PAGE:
While President Vladimir Putin’s war against Ukraine may seem to have little relevance to LGBTQ politics, in Putin’s own statements and decrees he has argued that one aim of the February 2022 invasion was to prevent the spread to Russia and its neighbours of ‘Western’ forms of tolerance for LGBTQ ways of life. Anti-LGBTQ campaigns in the Russian parliament and media have amplified the anti-Western sentiment that drives public support for the war against Ukrainian independence.
The Kremlin’s official homophobia has evolved over two decades, mirroring the shape-shifting of Putin’s image and methods of rule. This lecture will explore how Putin’s use of state-backed homophobia has developed under his leadership. What are the historic roots of this homophobia which resonate with many Russian voters?
Speaker information - Professor Dan Healey
Dan Healey is Emeritus Professor of Modern Russian History at the University of Oxford. He is a historian of sexualities and genders in modern Russia and the Soviet Union. His publications include Russian Homophobia from Stalin to Sochi, (Bloomsbury, 2017), and the first full-length history of homosexuality in Russia, Homosexual Desire in Revolutionary Russia: The Regulation of Sexual and Gender Dissent (University of Chicago Press, 2001). He continues to study the development of LGBTQ histories and communities in the non-Russian republics of the former Soviet Union, and is currently writing a book about medicine in the Stalinist Gulag.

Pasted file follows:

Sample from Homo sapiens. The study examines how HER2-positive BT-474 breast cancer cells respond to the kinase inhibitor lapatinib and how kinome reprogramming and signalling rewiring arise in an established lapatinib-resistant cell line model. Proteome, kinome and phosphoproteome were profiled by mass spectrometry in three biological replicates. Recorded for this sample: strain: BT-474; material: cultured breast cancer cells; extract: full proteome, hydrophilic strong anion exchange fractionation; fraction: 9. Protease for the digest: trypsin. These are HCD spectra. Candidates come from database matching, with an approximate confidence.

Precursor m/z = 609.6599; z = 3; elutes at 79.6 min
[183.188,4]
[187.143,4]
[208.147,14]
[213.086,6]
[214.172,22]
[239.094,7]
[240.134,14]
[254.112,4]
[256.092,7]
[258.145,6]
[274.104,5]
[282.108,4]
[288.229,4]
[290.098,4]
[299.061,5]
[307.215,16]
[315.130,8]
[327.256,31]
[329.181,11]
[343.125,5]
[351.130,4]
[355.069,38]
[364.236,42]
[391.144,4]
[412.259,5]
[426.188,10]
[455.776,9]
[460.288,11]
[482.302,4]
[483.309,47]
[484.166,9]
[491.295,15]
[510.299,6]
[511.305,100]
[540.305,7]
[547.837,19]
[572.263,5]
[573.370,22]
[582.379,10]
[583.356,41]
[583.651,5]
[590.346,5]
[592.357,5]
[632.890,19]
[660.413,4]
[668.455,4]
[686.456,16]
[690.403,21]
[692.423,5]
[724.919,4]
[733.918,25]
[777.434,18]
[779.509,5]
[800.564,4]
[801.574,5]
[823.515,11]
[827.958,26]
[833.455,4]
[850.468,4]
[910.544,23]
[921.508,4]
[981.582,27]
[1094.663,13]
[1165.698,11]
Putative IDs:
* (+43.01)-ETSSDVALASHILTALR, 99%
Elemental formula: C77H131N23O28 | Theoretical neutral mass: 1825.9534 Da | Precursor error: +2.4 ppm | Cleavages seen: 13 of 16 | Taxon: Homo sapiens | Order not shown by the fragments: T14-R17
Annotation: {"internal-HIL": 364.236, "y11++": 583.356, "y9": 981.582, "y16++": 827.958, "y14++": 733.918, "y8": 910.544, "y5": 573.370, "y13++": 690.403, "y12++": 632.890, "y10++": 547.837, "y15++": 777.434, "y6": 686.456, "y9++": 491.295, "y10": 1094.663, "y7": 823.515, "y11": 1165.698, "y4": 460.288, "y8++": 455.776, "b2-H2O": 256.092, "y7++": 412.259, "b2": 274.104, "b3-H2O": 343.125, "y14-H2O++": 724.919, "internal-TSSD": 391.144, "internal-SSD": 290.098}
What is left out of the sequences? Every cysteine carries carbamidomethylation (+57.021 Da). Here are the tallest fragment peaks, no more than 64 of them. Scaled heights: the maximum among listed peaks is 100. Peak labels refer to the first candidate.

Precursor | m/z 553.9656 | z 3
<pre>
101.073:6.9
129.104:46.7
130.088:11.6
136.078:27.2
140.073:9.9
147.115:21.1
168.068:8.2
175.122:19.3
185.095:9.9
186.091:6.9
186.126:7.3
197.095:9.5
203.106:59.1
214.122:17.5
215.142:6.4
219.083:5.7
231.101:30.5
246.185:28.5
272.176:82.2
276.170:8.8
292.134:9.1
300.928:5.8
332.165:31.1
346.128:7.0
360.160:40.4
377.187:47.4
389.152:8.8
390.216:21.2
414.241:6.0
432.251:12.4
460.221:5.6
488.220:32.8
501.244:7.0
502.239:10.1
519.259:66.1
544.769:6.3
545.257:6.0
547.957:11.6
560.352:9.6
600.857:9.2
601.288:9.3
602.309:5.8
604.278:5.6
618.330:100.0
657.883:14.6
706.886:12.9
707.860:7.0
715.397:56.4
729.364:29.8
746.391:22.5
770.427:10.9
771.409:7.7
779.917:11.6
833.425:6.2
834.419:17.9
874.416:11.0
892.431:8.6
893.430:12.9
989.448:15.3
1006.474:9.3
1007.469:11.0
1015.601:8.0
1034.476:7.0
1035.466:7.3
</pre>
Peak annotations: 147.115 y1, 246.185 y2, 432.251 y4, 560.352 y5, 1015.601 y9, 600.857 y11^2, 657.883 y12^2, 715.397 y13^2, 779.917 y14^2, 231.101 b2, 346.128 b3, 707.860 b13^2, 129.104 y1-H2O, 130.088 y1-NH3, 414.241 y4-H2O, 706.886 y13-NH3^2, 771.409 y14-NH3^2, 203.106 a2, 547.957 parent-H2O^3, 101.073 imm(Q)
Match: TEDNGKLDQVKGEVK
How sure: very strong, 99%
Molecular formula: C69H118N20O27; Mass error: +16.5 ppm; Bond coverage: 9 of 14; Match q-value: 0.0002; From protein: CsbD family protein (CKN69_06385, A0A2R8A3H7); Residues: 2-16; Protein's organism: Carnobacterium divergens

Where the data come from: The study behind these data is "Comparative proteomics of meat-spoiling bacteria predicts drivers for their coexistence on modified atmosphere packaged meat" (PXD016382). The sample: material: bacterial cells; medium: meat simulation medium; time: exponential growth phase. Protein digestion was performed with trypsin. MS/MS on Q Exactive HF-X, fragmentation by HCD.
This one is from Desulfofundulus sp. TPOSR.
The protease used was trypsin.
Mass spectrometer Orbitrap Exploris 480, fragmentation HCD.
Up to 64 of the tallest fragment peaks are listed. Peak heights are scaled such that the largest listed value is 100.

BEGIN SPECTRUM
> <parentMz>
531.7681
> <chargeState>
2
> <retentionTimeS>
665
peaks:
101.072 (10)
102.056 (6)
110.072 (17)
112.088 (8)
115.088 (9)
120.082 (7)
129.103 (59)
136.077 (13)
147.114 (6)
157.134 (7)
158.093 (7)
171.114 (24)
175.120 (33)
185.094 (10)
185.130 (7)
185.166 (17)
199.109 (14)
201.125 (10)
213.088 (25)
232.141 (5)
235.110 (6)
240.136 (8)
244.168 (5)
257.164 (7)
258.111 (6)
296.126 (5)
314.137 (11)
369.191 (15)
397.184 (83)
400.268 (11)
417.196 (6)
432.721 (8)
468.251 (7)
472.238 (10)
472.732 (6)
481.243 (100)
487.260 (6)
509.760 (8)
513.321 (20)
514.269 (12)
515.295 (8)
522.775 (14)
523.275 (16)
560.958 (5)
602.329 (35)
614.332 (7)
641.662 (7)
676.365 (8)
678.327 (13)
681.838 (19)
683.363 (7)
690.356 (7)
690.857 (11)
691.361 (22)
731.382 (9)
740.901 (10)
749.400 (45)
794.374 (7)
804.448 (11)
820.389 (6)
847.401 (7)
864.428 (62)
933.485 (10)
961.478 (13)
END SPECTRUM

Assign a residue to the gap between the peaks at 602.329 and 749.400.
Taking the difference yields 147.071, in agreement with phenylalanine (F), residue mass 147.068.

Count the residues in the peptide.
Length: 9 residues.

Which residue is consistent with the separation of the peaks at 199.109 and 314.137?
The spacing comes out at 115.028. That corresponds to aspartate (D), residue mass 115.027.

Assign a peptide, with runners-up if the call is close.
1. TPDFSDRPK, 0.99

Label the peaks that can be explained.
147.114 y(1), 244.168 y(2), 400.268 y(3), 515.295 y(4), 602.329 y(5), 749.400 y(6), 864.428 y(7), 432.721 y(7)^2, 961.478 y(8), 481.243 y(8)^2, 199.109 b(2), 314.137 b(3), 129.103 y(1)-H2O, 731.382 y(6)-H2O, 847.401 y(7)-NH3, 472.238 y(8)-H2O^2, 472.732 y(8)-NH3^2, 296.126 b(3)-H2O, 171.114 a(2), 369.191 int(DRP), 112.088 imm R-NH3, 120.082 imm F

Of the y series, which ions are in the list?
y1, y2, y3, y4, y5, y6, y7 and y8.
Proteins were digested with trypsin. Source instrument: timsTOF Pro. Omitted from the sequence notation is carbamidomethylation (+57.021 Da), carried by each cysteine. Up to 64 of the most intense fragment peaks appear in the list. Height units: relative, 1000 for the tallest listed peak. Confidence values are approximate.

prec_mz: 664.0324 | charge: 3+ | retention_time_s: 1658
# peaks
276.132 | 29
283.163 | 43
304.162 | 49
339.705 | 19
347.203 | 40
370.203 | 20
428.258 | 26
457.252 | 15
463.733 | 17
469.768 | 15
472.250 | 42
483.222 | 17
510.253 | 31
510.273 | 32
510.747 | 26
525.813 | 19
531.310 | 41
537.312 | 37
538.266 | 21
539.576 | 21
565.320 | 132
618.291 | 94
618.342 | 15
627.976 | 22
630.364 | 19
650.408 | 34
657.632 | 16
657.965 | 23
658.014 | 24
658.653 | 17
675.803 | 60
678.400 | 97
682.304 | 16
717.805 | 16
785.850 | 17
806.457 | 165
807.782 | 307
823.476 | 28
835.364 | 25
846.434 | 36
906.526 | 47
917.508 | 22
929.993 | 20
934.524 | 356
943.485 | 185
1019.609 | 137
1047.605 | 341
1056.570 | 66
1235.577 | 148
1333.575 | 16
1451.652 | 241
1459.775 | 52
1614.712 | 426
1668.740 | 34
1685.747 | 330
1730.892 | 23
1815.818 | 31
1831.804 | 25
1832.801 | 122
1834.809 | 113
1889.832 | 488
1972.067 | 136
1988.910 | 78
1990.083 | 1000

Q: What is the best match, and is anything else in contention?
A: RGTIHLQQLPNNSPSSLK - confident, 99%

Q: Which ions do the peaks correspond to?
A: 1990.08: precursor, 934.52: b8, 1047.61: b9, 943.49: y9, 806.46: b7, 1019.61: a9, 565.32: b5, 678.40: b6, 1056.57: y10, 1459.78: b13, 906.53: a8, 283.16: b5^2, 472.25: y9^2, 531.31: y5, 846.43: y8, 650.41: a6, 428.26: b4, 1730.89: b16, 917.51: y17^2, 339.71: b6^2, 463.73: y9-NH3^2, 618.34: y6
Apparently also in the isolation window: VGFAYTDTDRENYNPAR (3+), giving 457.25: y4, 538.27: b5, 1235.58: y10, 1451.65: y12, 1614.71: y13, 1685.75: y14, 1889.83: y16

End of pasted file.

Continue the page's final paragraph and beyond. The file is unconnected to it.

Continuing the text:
Since 2012 the annual Southampton Stonewall Lecture has explored the rich heritage that is lesbian, gay, bisexual, transgender and queer (LGBTQ) history. The lecture has been given by a range of prestigious international speakers including Professors George Chauncey, Laura Doan, Dagmar Herzog, Matt Cook, and Howard Chiang. Each lecture has offered an academic approach but one also geared to a broader public audience. A key purpose is to educate contemporary audiences, academic and public, about the past while also promoting the University of Southampton’s commitment to the principles of equality, diversity and inclusion. Through a greater understanding of discrimination and tolerance through the centuries, we can help to promote tolerance and inclusivity in contemporary British society.
This will be a hybrid event. Attendees can book to attend in-person at the Avenue Campus, University of Southampton, or select a ticket to join the talk online. For those attending in person, there will be refreshments available before the talk begins, with a short reception afterwards.
Further details including the Lecture Theatre location and joining instructions will be updated nearer the time.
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